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Mata
post May 5 2009, 10:21 PM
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Maybe Lo's right and I should just wear a stethoscope all the time until people get the message biggrin.gif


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snooodlysnoosnoo...
post May 6 2009, 09:04 PM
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QUOTE (Mata @ May 5 2009, 11:21 PM) *
Maybe Lo's right and I should just wear a stethoscope all the time until people get the message biggrin.gif


Maybe the wrong message, think of the awkwardness when someone corners you for advice on their most embarrassing health related woes!?!?!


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leopold
post May 7 2009, 08:29 AM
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Make it a kids' plastic stethoscope, that should stop any confusion. happy.gif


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post May 7 2009, 11:26 AM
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Mata, if you're not wearing this stethoscope next time I see you then I'm going to have a hard time believing you are actually a real doctor!

My two cents: putting it in your email signature is far less pretentious than having to point it out to people.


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post May 7 2009, 12:14 PM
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Yep, seconded, Mata now forever more when in public must wear a kiddies stethoscope or some such similar doctoral equipment that wouldn't actually be used by an MD (MD of course not to be confused with Managing Directors who can just stay out of the argument... unless they're also MDs or PhDs).
Pehaps a broch/badge of a stethoscope or scalpel?

Or he could hire a minion to run around discreetly notifying people or use cue cards/billboard signs over his shoulder a la Road Runner saying: "Not that kind of doctor" or "PhD! - he operates on cerebral thoughts and the mind but not the brain itself... that might be illegal dumbass" although the second may be a bit wordy...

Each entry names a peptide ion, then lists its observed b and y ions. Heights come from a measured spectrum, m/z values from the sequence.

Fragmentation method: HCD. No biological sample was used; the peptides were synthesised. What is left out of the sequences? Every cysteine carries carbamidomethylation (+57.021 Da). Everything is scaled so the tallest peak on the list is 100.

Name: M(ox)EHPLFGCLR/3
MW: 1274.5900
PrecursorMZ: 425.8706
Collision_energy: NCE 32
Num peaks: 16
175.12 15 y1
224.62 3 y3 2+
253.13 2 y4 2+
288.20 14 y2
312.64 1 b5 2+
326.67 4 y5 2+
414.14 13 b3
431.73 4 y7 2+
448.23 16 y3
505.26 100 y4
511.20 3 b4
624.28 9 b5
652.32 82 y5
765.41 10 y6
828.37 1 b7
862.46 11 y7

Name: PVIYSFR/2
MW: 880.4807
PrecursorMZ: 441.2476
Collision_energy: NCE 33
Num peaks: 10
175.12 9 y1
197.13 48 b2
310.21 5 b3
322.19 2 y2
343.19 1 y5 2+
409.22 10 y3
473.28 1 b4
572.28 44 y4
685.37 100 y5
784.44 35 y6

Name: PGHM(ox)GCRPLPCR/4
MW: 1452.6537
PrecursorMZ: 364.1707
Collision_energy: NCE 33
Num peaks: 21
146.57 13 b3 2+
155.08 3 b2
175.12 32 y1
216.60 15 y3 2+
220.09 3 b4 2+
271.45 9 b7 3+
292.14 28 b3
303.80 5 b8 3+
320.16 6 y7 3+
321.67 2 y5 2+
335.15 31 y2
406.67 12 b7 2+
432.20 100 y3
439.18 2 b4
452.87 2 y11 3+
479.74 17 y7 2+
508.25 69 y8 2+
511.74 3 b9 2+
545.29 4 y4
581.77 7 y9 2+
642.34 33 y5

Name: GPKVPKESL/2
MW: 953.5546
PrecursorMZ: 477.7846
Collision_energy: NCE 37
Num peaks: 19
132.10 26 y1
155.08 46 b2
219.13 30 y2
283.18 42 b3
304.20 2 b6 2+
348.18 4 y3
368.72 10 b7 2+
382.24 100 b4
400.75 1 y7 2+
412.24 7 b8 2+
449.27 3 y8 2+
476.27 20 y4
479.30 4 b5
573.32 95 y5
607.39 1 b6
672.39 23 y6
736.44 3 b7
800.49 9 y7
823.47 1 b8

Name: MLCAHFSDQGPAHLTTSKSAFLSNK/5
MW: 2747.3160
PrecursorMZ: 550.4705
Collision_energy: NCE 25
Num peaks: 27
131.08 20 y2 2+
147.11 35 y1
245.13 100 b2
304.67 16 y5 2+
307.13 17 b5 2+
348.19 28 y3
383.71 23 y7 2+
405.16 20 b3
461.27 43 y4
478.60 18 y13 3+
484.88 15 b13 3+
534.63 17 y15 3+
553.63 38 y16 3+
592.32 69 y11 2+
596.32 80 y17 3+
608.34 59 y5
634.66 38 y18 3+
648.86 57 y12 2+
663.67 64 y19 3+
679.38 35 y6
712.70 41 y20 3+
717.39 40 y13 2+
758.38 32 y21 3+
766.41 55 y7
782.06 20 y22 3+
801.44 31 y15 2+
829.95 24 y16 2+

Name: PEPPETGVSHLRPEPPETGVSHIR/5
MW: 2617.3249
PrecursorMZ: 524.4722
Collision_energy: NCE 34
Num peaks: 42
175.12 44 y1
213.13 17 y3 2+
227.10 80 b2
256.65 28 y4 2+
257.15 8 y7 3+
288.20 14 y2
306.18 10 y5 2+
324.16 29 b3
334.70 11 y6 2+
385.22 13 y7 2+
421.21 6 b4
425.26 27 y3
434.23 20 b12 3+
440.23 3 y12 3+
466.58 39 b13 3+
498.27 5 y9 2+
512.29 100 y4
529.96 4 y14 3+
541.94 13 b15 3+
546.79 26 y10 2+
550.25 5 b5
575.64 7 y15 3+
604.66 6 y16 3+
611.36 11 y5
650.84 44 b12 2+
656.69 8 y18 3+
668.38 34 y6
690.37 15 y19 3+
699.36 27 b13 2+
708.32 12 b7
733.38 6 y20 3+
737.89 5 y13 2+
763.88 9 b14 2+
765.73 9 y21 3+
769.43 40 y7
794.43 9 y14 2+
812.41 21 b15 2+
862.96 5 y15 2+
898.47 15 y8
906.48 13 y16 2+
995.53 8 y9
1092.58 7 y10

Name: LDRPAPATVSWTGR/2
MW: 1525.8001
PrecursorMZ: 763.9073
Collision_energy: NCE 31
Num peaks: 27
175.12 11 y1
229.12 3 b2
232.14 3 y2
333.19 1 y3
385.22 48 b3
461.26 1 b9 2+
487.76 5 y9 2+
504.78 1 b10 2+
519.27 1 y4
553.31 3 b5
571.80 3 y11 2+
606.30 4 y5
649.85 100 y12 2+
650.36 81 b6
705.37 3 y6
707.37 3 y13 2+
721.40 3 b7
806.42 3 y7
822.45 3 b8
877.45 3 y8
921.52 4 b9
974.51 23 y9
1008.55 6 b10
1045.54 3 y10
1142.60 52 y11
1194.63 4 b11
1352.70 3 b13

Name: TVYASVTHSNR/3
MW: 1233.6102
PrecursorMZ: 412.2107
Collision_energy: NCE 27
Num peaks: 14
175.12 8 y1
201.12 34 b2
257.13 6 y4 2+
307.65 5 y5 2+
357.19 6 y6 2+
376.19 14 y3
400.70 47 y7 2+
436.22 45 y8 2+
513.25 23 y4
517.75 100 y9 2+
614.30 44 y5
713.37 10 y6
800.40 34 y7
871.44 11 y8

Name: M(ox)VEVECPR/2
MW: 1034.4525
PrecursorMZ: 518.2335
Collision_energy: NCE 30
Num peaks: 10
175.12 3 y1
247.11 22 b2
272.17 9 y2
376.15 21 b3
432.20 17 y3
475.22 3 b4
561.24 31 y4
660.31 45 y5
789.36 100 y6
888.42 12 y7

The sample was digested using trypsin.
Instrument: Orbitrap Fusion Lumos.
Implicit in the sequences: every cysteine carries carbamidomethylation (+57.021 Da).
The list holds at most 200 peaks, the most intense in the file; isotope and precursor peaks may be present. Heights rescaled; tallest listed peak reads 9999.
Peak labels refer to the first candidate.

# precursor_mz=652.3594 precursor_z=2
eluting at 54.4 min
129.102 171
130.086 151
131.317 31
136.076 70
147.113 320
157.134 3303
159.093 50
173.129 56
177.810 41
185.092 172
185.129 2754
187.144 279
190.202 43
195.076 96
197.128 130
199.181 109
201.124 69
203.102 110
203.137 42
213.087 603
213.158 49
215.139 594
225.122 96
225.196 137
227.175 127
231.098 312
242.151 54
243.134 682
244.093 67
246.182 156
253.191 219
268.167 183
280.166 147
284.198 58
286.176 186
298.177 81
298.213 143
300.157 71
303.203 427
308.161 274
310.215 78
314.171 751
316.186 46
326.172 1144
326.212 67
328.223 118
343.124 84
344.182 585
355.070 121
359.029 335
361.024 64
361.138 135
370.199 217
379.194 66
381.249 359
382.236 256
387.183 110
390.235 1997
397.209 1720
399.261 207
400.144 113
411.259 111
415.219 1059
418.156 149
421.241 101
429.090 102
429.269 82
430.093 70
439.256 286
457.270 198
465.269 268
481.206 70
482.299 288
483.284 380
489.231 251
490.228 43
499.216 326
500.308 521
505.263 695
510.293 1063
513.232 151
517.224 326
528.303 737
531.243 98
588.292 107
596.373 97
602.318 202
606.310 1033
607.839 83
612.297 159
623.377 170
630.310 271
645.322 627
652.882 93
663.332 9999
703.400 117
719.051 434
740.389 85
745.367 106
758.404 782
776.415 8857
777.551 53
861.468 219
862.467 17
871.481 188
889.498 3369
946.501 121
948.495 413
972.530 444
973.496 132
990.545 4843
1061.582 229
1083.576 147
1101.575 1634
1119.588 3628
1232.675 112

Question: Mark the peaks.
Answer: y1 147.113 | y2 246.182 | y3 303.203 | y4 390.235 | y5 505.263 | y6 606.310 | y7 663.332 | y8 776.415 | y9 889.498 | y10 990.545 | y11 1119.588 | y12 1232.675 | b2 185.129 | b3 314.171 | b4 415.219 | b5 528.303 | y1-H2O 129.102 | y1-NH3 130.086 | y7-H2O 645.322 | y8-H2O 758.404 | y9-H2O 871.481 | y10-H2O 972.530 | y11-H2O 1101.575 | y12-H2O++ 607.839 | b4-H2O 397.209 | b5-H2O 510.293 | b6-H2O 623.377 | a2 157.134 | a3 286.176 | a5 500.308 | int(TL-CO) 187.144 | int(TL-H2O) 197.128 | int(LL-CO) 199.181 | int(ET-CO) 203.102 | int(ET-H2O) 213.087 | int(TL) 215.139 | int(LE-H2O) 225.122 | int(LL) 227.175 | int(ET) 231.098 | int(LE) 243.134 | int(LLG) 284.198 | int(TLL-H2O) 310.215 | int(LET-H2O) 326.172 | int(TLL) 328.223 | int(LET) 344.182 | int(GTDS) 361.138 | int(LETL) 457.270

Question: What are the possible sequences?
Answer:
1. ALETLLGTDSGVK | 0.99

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post May 7 2009, 12:23 PM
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I don't put MA after my name although I'm perfectly entitled to do so as, like you say Mata, I worked DAMNED hard for that. I've I could put 'MA Distinction & Best Postgraduate Student in the School of Art and Design 06/07' I WOULD laugh.gif

I will be putting MA on my business card as people I'm giving that too need to know I'm qualified.

Personally saying "Actually it's DR Haggis" would just have me rolling around on the floor laughing at you tongue.gif I wouldn't say anything. They'll find out eventually and then they'll be the ones to look silly and not you should you point it out smile.gif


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Mata
post May 7 2009, 12:28 PM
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QUOTE (snoo @ May 6 2009, 10:04 PM) *
QUOTE (Mata @ May 5 2009, 11:21 PM) *
Maybe Lo's right and I should just wear a stethoscope all the time until people get the message biggrin.gif

Maybe the wrong message, think of the awkwardness when someone corners you for advice on their most embarrassing health related woes!?!?!

Where you see embarassment, I see profit. I could start a whole website sharing all the details! biggrin.gif

Qualifications on business cards are completely acceptable. It's just in conversation where I sometimes want to correct people but tend not to unless it has some bearing... but I *do* want to!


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DarkInferno
post Jun 6 2009, 08:48 AM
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IMHO, if somebody is refering to you as Mr. Haggis in conversation, then it's formal enough to to be corrected.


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gerbilfromhell
post Jun 6 2009, 03:11 PM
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You've gotta go totally over the top; don't just wear a stethoscope, wear a laminated copy of your PhD around your neck at all times and correct people by clearing your throat loudly, holding it up and pointing to it. You could even have it printed onto a shirt, possibly with the caption "That's DR. Haggis to you." Saves you from having to actually correct anyone while still allowing you to make it funny. Seems foolproof to me biggrin.gif

(also agree that it seems kind of pretentious to leave it as an email signature, though I also am totally unused to people addressing anyone as Dr, even a medical doctor, outside of their professional capacity. Then again, I don't know any doctors personally)